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How Can You Recognize A Faulty Water Tank Heating Element?

Two of the most common failures on electric water tanks are the thermostats and water heater elements. The water heater elements provide the heat that keeps your water warm, and the thermostats control the heating elements to maintain a safe and comfortable temperature for your home's water.

Both components can fail on water heaters in otherwise good condition, leading to poor or inconsistent heating. Fortunately, you can typically repair a water heater with a faulty heating element or thermostat as long as the tank isn't leaking. This guide will help you determine if your water heater troubles are due to a faulty element or another problem, such as a failing thermostat. 

The Basics of Water Tank Heating Elements

Electric water heaters are relatively simple devices, although they use a few tricks to help maintain your water's temperature without wasting too much electricity. Tank-style electric heaters use resistive heating elements. These elements take advantage of the basic electrical property that passing electricity through a wire with high resistance generates heat.

Your water heater's elements directly contact the water in your tank. As electricity passes through the wires, they heat up and transfer that energy to the surrounding water. The tank's relatively cool water also helps dissipate heat from the heating elements, preventing them from overheating and burning out.

Most electric water heaters use a dual-element system that relies on two separate heating elements with independent thermostats. The top element is generally the more important since your supply line pulls hot water from the bottom of the tank. The lower heating element operates only when the top half of the tank is already warm, providing additional hot water for heavier demand.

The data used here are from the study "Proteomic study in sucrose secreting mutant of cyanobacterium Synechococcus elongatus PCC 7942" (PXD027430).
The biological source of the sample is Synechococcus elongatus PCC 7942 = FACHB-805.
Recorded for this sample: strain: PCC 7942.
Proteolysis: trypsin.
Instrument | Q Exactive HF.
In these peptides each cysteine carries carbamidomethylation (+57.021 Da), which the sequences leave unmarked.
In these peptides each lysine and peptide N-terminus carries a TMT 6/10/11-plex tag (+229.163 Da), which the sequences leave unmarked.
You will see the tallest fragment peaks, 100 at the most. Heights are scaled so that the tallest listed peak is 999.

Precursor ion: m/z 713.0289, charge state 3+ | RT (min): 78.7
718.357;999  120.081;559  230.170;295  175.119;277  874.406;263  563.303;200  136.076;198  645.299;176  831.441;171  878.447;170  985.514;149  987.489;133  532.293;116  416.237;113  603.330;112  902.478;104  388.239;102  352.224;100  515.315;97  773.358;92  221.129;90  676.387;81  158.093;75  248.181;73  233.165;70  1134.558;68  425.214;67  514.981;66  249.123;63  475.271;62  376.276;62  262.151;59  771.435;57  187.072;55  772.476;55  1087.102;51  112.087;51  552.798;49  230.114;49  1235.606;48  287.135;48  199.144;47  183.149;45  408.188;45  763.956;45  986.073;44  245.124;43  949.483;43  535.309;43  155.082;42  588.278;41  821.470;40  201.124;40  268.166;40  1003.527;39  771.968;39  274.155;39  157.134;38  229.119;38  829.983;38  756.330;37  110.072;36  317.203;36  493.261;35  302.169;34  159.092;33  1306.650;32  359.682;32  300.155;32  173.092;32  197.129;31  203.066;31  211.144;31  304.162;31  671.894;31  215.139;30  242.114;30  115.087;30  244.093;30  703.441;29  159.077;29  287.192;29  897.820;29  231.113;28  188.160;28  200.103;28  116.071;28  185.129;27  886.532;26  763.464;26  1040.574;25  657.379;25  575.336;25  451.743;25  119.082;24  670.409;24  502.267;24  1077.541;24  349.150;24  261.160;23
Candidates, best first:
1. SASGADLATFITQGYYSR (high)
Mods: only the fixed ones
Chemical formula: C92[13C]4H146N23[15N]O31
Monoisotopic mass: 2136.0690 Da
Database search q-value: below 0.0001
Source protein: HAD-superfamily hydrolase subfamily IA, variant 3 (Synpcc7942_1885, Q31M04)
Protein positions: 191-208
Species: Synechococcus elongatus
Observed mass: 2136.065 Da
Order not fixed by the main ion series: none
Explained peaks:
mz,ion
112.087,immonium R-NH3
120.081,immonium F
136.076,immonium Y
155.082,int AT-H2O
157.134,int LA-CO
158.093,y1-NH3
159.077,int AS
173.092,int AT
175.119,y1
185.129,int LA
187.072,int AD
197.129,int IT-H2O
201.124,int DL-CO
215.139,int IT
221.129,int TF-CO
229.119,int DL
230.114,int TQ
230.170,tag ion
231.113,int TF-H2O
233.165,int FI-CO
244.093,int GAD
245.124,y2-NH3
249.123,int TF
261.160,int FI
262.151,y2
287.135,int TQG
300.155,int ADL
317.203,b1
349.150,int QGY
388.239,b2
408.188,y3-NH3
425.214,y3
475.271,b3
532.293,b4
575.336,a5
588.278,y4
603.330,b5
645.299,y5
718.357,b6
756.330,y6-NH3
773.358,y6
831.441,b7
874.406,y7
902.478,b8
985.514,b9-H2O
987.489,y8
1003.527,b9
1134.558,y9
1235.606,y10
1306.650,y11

The Signs of a Faulty Heating Element

If both heating elements fail, your tank will stop producing hot water, and you won't need to wonder if there's a problem. Most water heaters will have reset buttons on both heating elements. You can remove the cover panels and check if one or both buttons have popped out. You can try pressing the reset button to start the heating element, but you may have a faulty element if it keeps popping out.

The signs of a single heating element failure can be slightly more subtle. If you rarely use much hot water, you might not notice any trouble. On the other hand, your water tank probably won't be able to keep up with higher demand. Likewise, your electricity bills may increase since the remaining element must work harder to maintain your tank's temperature.

While you may be able to run your water tank with a single heating element for a short time, you shouldn't ignore this problem. Not only will your tank struggle to maintain adequate heat, potentially creating an environment for bacteria, but you may also overwork and burn out your other heating element. Repairing the damaged element is the best and most effective option to restore your heating.

Reach out to a water heater repair service to learn more.